Researchers from Linköping University in Sweden have delved into the connection between the belief in subjective truth and susceptibility to conspiracy theories. Their investigation involved two studies conducted with participants from Sweden and the UK. These studies explored individuals’ perspectives on truth, their responses to conspiracy theories, and their reactions to nonsensical sentences.
The findings revealed a strong correlation between the belief in subjective truth and the acceptance of conspiracy theories. Individuals who regarded truth as subjective were more likely to embrace conspiracy beliefs and resist factual contradictions. Paradoxically, this perspective on subjective truth was also linked to dogmatism, suggesting that such individuals often reject others’ truths.
The first study, involving around a thousand participants from Sweden, examined their views on truth, positions on conspiracy theories, and assessments of nonsense sentences. The second study expanded on this with over 400 participants from the UK, adding measures of dogmatism and willingness to adapt perceptions when confronted with new facts.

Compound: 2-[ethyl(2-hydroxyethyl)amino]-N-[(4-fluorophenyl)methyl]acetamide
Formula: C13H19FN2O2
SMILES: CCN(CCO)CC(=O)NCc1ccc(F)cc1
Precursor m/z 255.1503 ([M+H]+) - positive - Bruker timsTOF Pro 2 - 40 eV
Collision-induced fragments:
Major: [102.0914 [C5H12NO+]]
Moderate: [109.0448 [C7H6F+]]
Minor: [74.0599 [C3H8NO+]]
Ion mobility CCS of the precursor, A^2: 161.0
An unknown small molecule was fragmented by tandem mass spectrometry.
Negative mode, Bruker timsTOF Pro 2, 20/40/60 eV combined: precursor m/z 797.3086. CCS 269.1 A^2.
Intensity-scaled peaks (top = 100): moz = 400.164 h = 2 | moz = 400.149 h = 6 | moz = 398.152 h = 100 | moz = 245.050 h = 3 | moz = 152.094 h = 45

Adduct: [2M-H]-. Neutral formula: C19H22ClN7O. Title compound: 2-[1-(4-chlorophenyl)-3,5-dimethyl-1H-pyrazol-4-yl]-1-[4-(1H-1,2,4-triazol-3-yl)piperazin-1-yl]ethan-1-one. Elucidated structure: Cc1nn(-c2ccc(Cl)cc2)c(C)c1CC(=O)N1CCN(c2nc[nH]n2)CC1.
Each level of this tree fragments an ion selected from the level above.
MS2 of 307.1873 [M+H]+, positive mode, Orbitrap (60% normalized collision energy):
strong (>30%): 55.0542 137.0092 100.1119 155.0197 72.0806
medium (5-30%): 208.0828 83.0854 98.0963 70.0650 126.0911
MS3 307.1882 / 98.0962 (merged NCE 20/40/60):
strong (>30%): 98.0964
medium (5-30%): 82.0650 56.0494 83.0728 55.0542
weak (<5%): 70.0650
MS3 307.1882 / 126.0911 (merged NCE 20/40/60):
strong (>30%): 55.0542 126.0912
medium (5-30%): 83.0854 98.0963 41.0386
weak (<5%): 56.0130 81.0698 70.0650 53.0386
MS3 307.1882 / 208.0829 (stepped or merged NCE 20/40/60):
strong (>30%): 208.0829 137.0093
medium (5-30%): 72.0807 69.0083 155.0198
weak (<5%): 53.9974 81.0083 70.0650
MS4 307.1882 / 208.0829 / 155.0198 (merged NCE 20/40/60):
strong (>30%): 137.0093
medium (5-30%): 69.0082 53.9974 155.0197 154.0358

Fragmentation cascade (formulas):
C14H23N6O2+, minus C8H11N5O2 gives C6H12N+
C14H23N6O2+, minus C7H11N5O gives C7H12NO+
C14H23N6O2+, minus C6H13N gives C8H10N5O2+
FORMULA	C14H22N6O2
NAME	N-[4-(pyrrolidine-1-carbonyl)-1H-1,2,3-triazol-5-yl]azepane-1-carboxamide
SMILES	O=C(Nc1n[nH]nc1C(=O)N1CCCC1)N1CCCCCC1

The researchers identified two types of truth relativism: one where truth is considered personal and subjective, and another where truth depends on one’s cultural or group affiliation, known as cultural relativism. The results demonstrated that those who believed in subjective truth were more prone to conspiracy theories and more likely to hold onto their beliefs despite contradictory evidence. They also tended to find deeper meanings in nonsense sentences.
The surprising link between subjectivism and dogmatism, as observed in the UK data, suggests that individuals who assert personal truth may paradoxically reject others’ rights to their own truths. This research highlights the potential dangers of embracing subjective truth, particularly in the context of political debates where fundamental disagreements about the nature of truth can underlie differing opinions on factual matters. While the study didn’t establish causality, it underscores the association between truth relativism and a higher susceptibility to misleading information, serving as a valuable consideration in discussions surrounding critical thinking and education.